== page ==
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Elmer Ellsworth and the 11th New York Fire Zouaves

December 13, 2018 @ 7:30 pm - 9:00 pm


Thursday, December 13, 2018 – $10.00/person • Members Free

Elmer Ellsworth and the 11th New York Fire Zouaves

The famed Fire Zouaves raised by celebrity Elmer Ellsworth had more than their share of mischief. Even after the death of Ellsworth, they were counted on to carry the field at the Battle of Bull Run. The 11th New York Volunteer Infantry Regiment was organized in New York City in May1861 as a Zouave regiment, known for its unusual dress and drill style, by Colonel Elmer E. Ellsworth, a personal friend of President Abraham Lincoln. Drawn from the ranks of the city’s many volunteer fire companies, the unit was known alternately as the Ellsworth Zouaves, First Fire Zouaves, First Regiment New York Zouaves, and U.S. National Guards. The unit was among the first to occupy a Confederate state when it captured Alexandria Virginia on May 24, 1861, less than 24 hours after the Commonwealth seceded from the Union.  The regiment suffered extensive casualties during the First Battle of Bull Run. Sent back to New York City in May 1862, the regiment was mustered out of service on June 2, 1862. There were several attempts to reorganize the regiment through the summer of 1863, and many new enlistees were involved in suppressing the New York Draft Riots, but those efforts failed and the enlistees were transferred to the 17th New York Infantry regiment.

Did they live up to expectations?  Find out the history and story of this celebrated unit.

Presenter: Pat Schroeder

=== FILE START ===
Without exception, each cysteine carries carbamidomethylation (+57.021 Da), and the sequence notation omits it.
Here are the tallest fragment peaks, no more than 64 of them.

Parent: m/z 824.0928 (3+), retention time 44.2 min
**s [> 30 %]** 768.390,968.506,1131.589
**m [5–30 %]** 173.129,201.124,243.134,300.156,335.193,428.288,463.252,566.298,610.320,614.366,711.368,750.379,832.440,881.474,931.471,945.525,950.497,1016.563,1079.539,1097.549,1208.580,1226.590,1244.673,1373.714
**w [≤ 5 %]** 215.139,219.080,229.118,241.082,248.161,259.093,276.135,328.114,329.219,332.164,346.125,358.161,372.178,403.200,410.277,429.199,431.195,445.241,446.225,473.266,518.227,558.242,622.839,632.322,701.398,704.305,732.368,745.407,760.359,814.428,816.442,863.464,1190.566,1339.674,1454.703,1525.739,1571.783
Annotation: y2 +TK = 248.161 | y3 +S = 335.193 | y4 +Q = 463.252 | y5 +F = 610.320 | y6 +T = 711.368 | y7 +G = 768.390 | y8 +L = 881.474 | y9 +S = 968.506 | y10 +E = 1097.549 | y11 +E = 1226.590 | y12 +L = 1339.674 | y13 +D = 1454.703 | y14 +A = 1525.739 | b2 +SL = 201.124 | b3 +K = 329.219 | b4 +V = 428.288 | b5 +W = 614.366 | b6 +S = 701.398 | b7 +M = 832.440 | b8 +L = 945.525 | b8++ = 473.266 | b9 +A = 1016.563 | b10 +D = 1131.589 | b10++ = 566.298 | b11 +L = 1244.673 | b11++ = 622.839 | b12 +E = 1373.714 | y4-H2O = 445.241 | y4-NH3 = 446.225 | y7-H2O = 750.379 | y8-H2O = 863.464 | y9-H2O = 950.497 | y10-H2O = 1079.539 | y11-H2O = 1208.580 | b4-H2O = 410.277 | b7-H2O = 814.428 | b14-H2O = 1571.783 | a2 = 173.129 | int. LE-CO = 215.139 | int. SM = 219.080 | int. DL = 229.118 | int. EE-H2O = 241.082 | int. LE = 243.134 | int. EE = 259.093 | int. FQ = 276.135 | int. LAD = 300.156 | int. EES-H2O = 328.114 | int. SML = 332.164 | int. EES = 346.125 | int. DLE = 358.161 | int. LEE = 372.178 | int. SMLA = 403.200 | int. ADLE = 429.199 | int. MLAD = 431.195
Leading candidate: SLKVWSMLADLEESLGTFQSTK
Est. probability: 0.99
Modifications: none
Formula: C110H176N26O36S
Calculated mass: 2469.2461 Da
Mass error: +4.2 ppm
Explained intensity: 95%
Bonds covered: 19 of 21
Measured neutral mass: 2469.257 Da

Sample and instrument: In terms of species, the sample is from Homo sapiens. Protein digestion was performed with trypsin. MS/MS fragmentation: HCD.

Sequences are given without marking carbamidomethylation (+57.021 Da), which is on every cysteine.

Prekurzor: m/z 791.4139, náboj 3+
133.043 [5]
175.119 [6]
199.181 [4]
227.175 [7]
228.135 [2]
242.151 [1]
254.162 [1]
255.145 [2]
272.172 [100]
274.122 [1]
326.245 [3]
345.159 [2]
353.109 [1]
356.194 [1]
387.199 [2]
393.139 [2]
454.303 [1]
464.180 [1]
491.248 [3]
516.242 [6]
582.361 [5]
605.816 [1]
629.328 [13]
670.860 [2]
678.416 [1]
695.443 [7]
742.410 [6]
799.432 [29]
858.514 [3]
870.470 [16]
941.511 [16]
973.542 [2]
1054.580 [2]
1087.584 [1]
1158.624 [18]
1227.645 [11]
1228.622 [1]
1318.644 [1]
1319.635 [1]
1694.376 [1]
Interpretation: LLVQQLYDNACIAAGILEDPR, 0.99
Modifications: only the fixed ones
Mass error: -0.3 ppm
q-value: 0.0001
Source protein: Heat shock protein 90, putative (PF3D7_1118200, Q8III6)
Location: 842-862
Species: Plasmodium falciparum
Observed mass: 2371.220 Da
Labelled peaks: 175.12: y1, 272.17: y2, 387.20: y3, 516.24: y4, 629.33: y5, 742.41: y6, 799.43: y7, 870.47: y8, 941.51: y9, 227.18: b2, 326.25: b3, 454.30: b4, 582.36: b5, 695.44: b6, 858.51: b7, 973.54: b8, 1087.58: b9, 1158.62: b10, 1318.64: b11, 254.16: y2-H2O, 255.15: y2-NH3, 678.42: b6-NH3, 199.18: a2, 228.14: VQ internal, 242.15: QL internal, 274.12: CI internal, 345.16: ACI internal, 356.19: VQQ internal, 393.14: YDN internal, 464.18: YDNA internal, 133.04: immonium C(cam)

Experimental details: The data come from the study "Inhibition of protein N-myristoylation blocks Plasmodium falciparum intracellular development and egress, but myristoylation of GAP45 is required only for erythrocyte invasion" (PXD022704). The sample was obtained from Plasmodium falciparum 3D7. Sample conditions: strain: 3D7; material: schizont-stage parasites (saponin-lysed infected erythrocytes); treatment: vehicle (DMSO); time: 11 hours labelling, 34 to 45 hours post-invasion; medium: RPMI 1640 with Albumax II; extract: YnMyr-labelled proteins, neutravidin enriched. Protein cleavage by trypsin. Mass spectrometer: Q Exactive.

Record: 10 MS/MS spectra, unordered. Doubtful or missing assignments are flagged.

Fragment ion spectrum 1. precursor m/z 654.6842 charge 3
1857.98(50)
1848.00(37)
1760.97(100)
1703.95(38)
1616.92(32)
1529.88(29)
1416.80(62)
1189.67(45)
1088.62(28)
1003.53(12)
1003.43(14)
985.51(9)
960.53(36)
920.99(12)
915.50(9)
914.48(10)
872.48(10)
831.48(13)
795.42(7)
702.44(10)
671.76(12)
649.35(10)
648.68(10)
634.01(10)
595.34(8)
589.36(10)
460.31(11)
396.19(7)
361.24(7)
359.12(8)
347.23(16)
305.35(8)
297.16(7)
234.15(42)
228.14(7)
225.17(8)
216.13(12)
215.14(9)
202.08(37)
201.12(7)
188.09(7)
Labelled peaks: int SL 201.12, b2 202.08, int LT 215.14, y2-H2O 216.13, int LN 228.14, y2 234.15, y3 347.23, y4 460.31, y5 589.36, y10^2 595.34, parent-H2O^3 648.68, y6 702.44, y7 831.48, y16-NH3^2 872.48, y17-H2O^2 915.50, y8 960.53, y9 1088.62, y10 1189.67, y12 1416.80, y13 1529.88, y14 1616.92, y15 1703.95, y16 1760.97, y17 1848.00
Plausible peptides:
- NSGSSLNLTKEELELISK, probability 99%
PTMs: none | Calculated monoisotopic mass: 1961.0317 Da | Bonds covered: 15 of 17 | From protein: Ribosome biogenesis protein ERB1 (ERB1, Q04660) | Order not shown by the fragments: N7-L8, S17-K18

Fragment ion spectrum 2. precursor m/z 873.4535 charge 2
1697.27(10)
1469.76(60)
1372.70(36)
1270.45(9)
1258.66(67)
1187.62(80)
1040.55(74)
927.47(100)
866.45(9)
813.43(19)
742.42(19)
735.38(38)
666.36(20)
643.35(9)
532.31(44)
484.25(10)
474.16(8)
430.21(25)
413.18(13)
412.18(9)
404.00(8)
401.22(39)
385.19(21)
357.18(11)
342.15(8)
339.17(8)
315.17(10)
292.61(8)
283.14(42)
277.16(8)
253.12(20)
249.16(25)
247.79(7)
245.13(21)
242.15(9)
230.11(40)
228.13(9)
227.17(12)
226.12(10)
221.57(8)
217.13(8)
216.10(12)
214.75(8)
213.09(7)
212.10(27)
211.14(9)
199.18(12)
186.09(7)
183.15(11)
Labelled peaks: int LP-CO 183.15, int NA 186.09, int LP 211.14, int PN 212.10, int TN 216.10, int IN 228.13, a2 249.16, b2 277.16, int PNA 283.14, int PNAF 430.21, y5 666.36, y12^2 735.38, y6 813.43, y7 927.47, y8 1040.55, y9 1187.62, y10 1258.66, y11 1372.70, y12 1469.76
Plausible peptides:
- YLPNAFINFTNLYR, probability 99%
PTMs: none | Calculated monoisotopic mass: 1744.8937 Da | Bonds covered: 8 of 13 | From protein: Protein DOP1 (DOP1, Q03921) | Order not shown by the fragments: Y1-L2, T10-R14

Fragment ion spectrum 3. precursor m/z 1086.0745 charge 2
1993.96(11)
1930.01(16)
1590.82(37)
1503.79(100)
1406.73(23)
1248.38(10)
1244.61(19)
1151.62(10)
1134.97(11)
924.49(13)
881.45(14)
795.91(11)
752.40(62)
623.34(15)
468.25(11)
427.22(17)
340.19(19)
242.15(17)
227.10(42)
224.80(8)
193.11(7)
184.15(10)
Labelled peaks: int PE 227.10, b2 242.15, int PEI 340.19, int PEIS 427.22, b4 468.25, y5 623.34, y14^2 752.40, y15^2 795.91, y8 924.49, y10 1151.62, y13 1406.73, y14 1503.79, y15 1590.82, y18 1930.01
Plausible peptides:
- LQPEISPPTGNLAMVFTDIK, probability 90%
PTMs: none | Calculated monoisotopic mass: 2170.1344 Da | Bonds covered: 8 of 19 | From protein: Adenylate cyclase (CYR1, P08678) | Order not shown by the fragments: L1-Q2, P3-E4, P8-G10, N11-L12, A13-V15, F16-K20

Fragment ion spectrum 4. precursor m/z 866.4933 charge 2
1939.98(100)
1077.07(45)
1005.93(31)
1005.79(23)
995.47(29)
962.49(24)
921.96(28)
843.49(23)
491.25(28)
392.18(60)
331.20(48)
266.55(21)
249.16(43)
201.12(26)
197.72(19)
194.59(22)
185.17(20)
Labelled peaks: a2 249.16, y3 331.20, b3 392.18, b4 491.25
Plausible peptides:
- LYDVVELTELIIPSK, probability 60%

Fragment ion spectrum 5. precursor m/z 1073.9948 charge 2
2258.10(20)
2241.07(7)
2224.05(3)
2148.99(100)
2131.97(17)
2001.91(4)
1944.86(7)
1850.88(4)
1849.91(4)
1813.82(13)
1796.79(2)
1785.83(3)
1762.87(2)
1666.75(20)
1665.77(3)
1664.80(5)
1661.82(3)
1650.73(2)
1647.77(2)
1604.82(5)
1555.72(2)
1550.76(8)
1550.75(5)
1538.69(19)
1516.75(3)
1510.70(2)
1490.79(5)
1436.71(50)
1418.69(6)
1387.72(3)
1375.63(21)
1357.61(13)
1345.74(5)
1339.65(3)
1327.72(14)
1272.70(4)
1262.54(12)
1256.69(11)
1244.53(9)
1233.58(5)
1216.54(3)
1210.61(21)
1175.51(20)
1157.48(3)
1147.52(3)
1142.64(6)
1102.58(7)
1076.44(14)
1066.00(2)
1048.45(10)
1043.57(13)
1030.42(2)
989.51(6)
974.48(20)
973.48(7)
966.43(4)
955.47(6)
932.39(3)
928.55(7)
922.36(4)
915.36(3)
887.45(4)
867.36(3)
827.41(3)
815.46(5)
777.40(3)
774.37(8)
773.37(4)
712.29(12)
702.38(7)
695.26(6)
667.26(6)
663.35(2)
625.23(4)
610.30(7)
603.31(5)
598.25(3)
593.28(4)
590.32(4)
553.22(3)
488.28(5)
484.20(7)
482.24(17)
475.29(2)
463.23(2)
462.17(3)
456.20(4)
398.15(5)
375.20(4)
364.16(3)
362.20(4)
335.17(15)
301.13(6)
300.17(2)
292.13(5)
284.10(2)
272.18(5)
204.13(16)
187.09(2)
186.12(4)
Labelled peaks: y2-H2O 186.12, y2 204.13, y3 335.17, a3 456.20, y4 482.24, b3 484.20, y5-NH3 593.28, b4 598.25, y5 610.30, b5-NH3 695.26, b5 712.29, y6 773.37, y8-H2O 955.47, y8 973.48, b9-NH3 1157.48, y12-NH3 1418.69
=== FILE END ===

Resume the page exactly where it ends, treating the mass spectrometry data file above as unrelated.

Civil War Author/Historian — Patrick A. Schroeder was born January 1, 1968, at Fort Belvoir, VA.  In the spring of 1990, he graduated Cum Laude with a B.S. in Historical Park Administration from Shepherd College, Shepherdstown, WV.  He has a M.A. in Civil War History from Virginia Tech.  From the summer of 1986-1993, Patrick worked as a seasonal living history interpreter at Appomattox Court House National Historical Park.  In 1993, he wrote Thirty Myths About Lee’s Surrender, which is currently in its twelfth printing.   From 1994–1999, he was employed at Red Hill, the Patrick Henry National Memorial.  Patrick has written, edited and/or contributed to more than twenty-five Civil War titles including:  More Myths About Lee’s Surrender; The Confederate Cemetery at Appomattox; Recollections and Reminiscences of Old Appomattox; Images of America:  Appomattox County; Tar Heels; Sailor’s Creek:  General Custis Lee Captured with Controversy; Civil War Soldier Life:  In Camp and Battle; A Duryee Zouave; We Came To Fight: A History of the 5th NY Veteran Vol. Inf., Duryee’s Zouaves; Campaigns of the 146th Regiment New York State Volunteers; Pennsylvania Bucktails; The Bloody 85th; The Life of General Ely S. Parker: Least Grand Sachem of the Iroquois and Grant’s Military Secretary; Appomattox County; and With the 11th New York Fire Zouaves: In Camp, Battle and Prison.  Patrick resides in Lynchburg, VA, and has worked as an independent researcher, author, historian, and tour guide.  He has served as the Historian at Appomattox Court House National Historical Park since 2002.  In an effort to protect sites relevant to the Appomattox Campaign, Patrick has set up the “Appomattox Fund” with the Civil War Trust, to save land important to the climatic events of April 1865.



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